FSVC volunteer experts John Glazer (middle) and John Dorland (right) meet with entrepreneurs and small business owners; Casablanca, Morocco, January 25, 2018.
FSVC has launched a program (called “Gazelles Al Maghrib”) to promote entrepreneurship and small businesses in Morocco. Gazelles are high-growth companies that increase their revenues by at least 20% annually over a period of 4 years or more. Gazelles are associated with above-average rates of job creation and wealth creation, as international research suggests that gazelles create 38% of all new jobs.
In December 2017, FSVC and its local partner LixCap identified approximately 30 start-ups and small and medium-sized enterprises (SMEs) that could potentially be included in the program, and receive targeted technical assistance to become a gazelle.
In January 2018, FSVC volunteer experts and local business incubators met with each of these 30 candidates in Casablanca, Morocco, to identify issues preventing them from generating greater revenue and obtaining capital investment or loans. The volunteer experts are now drafting a detailed diagnostic that highlights each enterprise’s specific needs. This diagnostic will serve as a roadmap for the remainder of the program, and will help provide practical, tailored business solutions to support promising local enterprises.
This program is funded by the Middle East Partnership Initiative (MEPI) at the U.S. Department of State.
FSVC Mentors Mohamed Adam (bottom row, far left) and Jackson Madzima (top row, second from left) with MTB staff in Garowe, Somalia, January 15, 2018.
FSVC trained over 40 staff from money transfer businesses (MTBs) in Garowe, Somalia, in best practices in anti-money laundering/combating the financing of terrorism (AML/CFT) compliance. Preventing money laundering and terrorist financing in the MTB sector is especially important in Somalia, as remittances account for over 60% of the Somali economy, and the majority of these remittances are transacted through MTBs.
FSVC Mentors Mohamed Adam and Jackson Madzima were accompanied by members of the Central Bank of Somalia’s Licensing and Supervision Department (LSD) team, who led the training sessions under the guidance of the FSVC Mentors. The first training was tailored to MTB managers and compliance officers, and the second training to MTB tellers. Topics included identifying suspicious activity, filing suspicious transaction reports, conducting due diligence on customers and monitoring transactions.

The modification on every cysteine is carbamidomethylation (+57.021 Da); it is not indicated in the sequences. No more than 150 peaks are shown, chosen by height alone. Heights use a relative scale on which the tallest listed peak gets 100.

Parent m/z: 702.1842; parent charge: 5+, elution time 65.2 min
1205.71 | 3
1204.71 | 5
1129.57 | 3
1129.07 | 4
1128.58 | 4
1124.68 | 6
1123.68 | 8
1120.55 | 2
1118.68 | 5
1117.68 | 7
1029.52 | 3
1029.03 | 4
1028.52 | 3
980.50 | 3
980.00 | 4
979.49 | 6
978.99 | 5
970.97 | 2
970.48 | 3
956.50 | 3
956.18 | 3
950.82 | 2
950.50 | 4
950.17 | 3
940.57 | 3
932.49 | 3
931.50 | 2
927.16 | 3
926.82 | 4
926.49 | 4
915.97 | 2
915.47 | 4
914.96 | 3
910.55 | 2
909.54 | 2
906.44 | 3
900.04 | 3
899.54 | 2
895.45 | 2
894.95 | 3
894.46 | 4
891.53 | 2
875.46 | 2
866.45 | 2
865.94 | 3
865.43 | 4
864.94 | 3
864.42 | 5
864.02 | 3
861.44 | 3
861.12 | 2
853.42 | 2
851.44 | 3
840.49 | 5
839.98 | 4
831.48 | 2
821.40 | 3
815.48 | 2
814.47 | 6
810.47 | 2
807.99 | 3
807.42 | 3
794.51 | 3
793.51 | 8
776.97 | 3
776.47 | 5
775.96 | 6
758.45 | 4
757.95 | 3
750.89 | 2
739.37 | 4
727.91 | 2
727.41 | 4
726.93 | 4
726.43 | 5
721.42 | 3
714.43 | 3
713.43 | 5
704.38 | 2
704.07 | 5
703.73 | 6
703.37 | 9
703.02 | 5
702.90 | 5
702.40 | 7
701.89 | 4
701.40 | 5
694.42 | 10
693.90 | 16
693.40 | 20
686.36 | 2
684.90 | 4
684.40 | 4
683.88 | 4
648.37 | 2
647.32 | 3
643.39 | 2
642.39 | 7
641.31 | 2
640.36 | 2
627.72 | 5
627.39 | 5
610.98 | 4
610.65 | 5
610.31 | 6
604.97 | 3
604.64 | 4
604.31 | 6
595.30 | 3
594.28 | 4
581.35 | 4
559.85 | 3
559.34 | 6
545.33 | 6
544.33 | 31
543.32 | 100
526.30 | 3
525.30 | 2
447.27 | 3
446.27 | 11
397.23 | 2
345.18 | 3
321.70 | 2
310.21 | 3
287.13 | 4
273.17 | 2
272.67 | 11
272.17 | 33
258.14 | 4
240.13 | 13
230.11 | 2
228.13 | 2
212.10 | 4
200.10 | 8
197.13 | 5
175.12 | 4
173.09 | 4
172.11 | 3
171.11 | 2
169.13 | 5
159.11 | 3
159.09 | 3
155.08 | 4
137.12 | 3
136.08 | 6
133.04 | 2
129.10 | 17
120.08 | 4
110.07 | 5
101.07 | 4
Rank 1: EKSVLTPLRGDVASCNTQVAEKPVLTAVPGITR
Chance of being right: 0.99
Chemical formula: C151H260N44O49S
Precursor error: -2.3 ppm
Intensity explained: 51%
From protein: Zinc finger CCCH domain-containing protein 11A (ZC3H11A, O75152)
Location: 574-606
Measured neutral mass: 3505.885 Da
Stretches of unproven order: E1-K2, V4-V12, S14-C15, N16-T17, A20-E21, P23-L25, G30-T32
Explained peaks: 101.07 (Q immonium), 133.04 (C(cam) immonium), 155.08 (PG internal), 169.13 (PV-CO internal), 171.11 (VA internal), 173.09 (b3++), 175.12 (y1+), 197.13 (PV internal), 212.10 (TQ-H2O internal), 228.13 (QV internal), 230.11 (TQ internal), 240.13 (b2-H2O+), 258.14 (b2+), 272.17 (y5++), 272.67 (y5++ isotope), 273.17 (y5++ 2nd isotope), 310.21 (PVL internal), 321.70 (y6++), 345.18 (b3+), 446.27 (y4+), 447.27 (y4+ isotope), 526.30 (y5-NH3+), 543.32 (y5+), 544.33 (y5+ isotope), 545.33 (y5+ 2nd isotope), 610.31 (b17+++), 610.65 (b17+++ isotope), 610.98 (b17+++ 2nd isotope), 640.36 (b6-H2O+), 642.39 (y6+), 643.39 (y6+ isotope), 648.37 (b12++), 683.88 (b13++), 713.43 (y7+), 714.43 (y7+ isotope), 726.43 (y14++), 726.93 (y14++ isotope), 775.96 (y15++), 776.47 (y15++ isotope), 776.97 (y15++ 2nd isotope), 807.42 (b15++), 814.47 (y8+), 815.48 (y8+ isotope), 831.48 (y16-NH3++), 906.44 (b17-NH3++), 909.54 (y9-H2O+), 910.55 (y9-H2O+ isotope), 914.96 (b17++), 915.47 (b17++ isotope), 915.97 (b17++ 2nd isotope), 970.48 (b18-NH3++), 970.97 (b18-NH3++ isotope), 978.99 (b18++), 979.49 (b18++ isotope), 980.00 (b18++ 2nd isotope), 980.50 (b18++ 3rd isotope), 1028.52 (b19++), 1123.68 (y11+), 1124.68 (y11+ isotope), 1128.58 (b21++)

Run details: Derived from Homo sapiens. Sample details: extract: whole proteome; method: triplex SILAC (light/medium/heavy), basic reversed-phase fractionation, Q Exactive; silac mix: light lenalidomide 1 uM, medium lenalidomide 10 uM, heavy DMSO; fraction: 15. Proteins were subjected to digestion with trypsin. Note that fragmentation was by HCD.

Complying with the national laws and international AML/CFT standards will not only help to promote the safety and stability of Somalia’s financial sector, but will also allay concerns of international regulatory bodies and help enable the critical flow of remittances to people living in Somalia.
FSVC’s work in Somalia is made possible by a grant from the Bureau of Counterterrorism at the U.S. Department of State.
FSVC volunteer expert Nimer Gharbia led a committee to adopt UN guidelines to facilitate small business registration; Amman, Jordan, August 2017.
From 2013-2015, FSVC implemented a highly-effective program to improve business registration and licensing in Jordan. By working with the public and private sectors, FSVC was able to help reduce administrative barriers preventing small businesses from registering. This program helped lead to the registration of nearly 13,000 new businesses in Jordan.
Among other reforms, FSVC helped introduce a more efficient business classification system. When a business registers in Jordan, the government assigns it the appropriate classification for the aggregation of national statistics. FSVC introduced United Nations guidelines that standardize classifications across all countries, and provided guidance to the Jordanian government on the adoption of these measures to streamline bureaucratic processes.
Following the completion of FSVC’s program, one of the FSVC volunteer experts who participated in the program, Mr. Nimer Gharbia, Head of Industrial and Energy Statistics at the Jordan Department of Statistics, continued to push for reforms. Mr. Gharbia helped form a committee of relevant government agencies that successfully adopted new classification guidelines in August 2017. By adopting these guidelines, the committee reduced the number of industrial classifications from 23,000 to 419. This reform has greatly expedited the business registration process, and has improved the ability of the government to collect and measure business statistics in Jordan, ultimately creating a better business environment in Jordan.